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Faculty Express Mixed Feelings on Boston’s Amazon Bid

Amazon.com packages - a common sight in building managers' offices and mail centers on campus - are easily recognizable by the company's familiar "smile" logo.  University President Drew G. Faust wrote in a letter to Amazon CEO Jeff Bezos that she hopes the technology and retail giant will choose Boston as the home of its second headquarters.
Amazon.com packages - a common sight in building managers' offices and mail centers on campus - are easily recognizable by the company's familiar "smile" logo. University President Drew G. Faust wrote in a letter to Amazon CEO Jeff Bezos that she hopes the technology and retail giant will choose Boston as the home of its second headquarters. By Megan M. Ross
By Elizabeth H. Yang and Jingyao Zhao, Contributing Writers

As Amazon scours North America for a site for its second headquarters, Harvard experts in urban planning, technology, and sociology say the tech titan's potential landing in Boston would have likely deep ramifications for the city—both good and bad.

Harvard plays a prominent role in Boston's pitch to Amazon, with the city touting its "intellectual infrastructure" and sizable supply of skilled workers. University President Drew G. Faust, in a letter to Amazon CEO Jeff Bezos, further entreated the e-commerce giant to select the Boston area for its $5 billion "HQ2."

Some Harvard professors and administrators said they support the city's bid, noting that it could bring many new jobs to the Boston area and spark new collaborations with Harvard's School of Engineering and Applied Sciences. Others, however, worried that the firm’s presence in the area could drive up real estate prices and drive out longtime residents.

SEAS Dean Francis J. Doyle III said he was “without a doubt” excited by the proposal. One of the supplementary sites proposed for Amazon’s new headquarters in Boston is located near Harvard's future science and engineering complex in Allston, set to open in the fall of 2020.

“I’ve had some nice interactions with Jeff [Bezos]’s team and other interactions that really have served to bring us closer to Amazon and more importantly get us on the radar of Amazon as a place to recruit our students for internships, for regular jobs, and to get our faculty connected on research projects,” Doyle said. “So I think we will be doing, independent of where Headquarters 2 lands, we will be doing more in closer collaboration with Amazon.”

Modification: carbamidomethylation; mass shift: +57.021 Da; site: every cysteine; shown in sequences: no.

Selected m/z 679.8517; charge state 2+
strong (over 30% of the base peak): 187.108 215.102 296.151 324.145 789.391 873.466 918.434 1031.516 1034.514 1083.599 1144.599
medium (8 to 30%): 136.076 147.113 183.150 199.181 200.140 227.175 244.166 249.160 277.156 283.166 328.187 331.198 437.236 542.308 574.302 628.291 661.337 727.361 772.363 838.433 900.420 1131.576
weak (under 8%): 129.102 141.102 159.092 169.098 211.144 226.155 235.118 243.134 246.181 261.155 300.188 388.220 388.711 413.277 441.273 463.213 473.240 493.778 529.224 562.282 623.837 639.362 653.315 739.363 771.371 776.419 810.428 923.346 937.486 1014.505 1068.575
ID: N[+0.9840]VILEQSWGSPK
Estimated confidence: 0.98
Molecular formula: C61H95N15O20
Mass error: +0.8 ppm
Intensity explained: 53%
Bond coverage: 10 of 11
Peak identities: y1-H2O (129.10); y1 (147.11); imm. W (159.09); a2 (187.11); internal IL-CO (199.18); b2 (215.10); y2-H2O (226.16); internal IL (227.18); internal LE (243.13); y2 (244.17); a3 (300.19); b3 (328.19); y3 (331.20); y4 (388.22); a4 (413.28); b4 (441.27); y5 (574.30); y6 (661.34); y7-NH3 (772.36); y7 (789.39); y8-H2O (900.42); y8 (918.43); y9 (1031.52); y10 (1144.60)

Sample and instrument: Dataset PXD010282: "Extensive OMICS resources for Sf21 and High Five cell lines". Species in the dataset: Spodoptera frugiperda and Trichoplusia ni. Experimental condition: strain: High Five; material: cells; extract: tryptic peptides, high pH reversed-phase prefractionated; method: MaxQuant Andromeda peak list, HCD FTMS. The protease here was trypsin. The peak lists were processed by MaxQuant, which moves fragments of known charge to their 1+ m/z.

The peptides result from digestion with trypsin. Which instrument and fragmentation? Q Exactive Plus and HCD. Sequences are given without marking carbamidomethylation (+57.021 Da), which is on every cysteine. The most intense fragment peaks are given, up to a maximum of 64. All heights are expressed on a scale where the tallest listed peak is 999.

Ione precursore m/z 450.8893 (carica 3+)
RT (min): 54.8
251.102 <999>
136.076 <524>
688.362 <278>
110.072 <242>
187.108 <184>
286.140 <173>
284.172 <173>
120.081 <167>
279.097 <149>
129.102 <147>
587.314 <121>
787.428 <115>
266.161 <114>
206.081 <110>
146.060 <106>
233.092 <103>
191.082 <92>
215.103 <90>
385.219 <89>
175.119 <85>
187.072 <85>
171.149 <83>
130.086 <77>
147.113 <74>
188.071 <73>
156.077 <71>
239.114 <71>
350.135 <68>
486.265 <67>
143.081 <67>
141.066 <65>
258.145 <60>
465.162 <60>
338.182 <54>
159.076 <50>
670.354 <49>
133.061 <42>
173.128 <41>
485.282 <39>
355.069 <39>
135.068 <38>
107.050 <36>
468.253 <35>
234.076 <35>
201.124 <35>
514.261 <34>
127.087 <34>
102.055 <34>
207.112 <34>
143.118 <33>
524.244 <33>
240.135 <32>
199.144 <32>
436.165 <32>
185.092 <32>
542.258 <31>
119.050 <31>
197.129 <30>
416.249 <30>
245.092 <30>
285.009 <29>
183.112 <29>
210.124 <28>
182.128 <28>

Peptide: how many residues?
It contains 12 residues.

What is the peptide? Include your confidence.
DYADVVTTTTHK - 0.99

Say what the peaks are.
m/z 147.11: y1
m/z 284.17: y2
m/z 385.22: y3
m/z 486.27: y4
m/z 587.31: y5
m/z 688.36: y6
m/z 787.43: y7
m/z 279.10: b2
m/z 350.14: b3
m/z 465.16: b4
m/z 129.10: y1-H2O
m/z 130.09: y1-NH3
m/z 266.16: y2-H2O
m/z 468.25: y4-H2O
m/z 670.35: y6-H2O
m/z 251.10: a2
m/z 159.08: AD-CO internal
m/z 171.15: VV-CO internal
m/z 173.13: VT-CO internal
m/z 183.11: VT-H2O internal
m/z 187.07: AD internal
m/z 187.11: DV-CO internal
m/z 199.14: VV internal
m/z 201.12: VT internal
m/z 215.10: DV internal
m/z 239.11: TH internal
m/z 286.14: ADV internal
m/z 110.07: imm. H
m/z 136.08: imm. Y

Monica G. Tibbits-Nutt, a freshman proctor who sits on the board of the MBTA, said she was optimistic that the arrival of Amazon could bolster the economy of Boston more broadly.

"For Massachussetts, any time you can bring a company of that size headquarters to the city, from an economic development standpoint that’s an amazing opportunity," Tibbits-Nutt said.

But other faculty members were less enthusiastic about the bid. James G. Stockard Jr., a lecturer on urban planning at the Graduate School of Design, argued that the creation of 50,000 jobs from HQ2 could put a major strain on housing in the area.

“I’m quite sure there won’t be 50,000 brand new people, but if it’s only 25,000 people, that’s still a rather huge number of new residents in the Boston area and our state suffers quite dramatically from a shortage of housing that’s affordable in all but the very highest income ranges,” said Stockard.

Stockard said that if Amazon were to locate its offices in Boston, the city would need to overhaul its approach to affordable housing so that Bostonians will not be priced out of their homes.

“It’s simply unhealthy for a metropolitan area like Boston to not provide adequate housing for the people,” he said. “If we don’t supply homes for those people, we create a questionable economy in the long run.”

Amazon has received 238 proposals for its second headquarters, and has said it expects to reach a decision next year. And while Boston faces steep competition from cities like Denver, Colo., Austin, Texas, and Washington, D.C., sociology lecturer David Luberoff said the city has a good shot at landing HQ2 if Amazon prioritizes human capital.

“I’d be very surprised if Boston doesn’t make it through—at least to the very next round,” Luberoff, who teaches a course on Boston, said. “If the major issue for Amazon is access to talent, then this is a very serious bid. If the major issue for Amazon is going be the cheapest cost… then Boston doesn’t have a shot. And Boston knows that."

—Staff writer Joshua J. Florence contributed reporting.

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